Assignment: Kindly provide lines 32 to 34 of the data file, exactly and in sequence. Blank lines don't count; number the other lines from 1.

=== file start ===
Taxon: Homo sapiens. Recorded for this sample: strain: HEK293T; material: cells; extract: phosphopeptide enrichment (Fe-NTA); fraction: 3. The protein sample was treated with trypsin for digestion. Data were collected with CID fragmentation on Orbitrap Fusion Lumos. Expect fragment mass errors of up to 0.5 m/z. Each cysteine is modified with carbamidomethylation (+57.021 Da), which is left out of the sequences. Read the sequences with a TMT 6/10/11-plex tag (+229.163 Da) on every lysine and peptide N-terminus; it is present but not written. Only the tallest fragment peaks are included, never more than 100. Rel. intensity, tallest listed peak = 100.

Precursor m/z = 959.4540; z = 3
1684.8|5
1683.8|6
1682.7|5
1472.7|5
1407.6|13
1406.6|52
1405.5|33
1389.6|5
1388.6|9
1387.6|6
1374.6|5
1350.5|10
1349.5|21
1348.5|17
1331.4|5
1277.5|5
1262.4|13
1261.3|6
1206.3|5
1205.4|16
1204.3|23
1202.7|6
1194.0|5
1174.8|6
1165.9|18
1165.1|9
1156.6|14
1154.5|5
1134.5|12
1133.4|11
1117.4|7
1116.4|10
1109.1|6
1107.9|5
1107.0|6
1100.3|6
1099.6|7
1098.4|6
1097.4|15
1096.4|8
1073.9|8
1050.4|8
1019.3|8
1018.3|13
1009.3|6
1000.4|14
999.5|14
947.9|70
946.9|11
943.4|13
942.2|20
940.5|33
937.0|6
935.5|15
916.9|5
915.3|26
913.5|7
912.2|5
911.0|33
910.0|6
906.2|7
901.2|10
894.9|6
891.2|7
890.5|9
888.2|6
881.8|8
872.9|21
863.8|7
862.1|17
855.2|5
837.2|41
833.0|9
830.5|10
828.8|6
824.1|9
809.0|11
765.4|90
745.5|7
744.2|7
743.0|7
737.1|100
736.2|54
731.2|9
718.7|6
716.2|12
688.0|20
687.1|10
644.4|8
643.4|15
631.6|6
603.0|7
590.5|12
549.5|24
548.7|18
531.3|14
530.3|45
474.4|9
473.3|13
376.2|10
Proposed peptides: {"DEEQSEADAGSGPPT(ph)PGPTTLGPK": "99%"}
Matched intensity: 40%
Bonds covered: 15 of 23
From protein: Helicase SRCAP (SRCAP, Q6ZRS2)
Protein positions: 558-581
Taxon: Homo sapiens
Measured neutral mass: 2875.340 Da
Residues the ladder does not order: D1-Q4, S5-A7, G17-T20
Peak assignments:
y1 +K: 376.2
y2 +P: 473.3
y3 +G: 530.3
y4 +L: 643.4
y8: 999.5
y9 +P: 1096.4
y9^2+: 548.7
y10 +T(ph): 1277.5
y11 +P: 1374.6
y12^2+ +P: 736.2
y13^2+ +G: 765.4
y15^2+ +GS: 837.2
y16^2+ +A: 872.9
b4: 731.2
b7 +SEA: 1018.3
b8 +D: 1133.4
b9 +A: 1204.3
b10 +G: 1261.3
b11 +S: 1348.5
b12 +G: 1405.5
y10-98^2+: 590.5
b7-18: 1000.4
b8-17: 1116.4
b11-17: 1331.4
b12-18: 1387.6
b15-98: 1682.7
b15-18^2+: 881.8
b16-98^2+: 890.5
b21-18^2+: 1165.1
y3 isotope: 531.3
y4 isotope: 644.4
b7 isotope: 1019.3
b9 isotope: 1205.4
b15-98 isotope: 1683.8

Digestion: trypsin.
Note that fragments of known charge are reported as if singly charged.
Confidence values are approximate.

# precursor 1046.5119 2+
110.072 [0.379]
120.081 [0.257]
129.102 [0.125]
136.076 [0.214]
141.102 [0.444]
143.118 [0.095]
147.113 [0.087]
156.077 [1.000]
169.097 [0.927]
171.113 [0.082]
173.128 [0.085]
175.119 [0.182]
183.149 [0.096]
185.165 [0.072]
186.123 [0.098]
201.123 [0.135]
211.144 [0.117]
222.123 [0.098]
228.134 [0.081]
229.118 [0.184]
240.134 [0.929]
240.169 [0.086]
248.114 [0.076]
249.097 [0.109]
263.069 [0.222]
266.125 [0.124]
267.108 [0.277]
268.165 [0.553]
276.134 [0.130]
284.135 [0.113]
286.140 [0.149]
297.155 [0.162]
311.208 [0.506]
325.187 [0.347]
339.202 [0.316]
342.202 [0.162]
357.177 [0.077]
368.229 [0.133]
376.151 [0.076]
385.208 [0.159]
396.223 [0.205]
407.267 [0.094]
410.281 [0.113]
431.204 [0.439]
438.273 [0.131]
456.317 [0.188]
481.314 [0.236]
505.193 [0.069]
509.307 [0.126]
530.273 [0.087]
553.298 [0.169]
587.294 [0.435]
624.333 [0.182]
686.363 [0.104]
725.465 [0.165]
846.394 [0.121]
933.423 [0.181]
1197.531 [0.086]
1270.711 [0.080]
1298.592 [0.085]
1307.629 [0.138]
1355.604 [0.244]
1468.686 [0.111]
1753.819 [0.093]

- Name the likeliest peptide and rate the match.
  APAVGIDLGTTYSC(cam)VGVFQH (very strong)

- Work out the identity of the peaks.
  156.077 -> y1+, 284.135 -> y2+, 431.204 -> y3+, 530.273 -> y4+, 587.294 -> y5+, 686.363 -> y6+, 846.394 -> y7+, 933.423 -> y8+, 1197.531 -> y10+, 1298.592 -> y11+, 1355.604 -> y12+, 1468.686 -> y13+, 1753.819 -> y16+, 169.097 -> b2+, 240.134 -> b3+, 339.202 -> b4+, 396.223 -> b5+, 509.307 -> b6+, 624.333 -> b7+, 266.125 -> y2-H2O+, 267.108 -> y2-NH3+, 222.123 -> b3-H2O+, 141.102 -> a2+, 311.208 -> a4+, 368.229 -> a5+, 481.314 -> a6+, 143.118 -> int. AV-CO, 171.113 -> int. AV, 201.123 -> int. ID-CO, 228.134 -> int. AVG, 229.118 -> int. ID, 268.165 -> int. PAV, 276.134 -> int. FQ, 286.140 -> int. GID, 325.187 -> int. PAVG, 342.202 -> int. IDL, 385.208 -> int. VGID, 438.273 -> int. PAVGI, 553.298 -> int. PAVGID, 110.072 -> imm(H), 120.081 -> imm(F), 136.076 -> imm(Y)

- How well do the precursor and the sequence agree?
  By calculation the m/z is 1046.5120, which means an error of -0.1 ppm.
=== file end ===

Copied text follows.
1133.4|11
1117.4|7
1116.4|10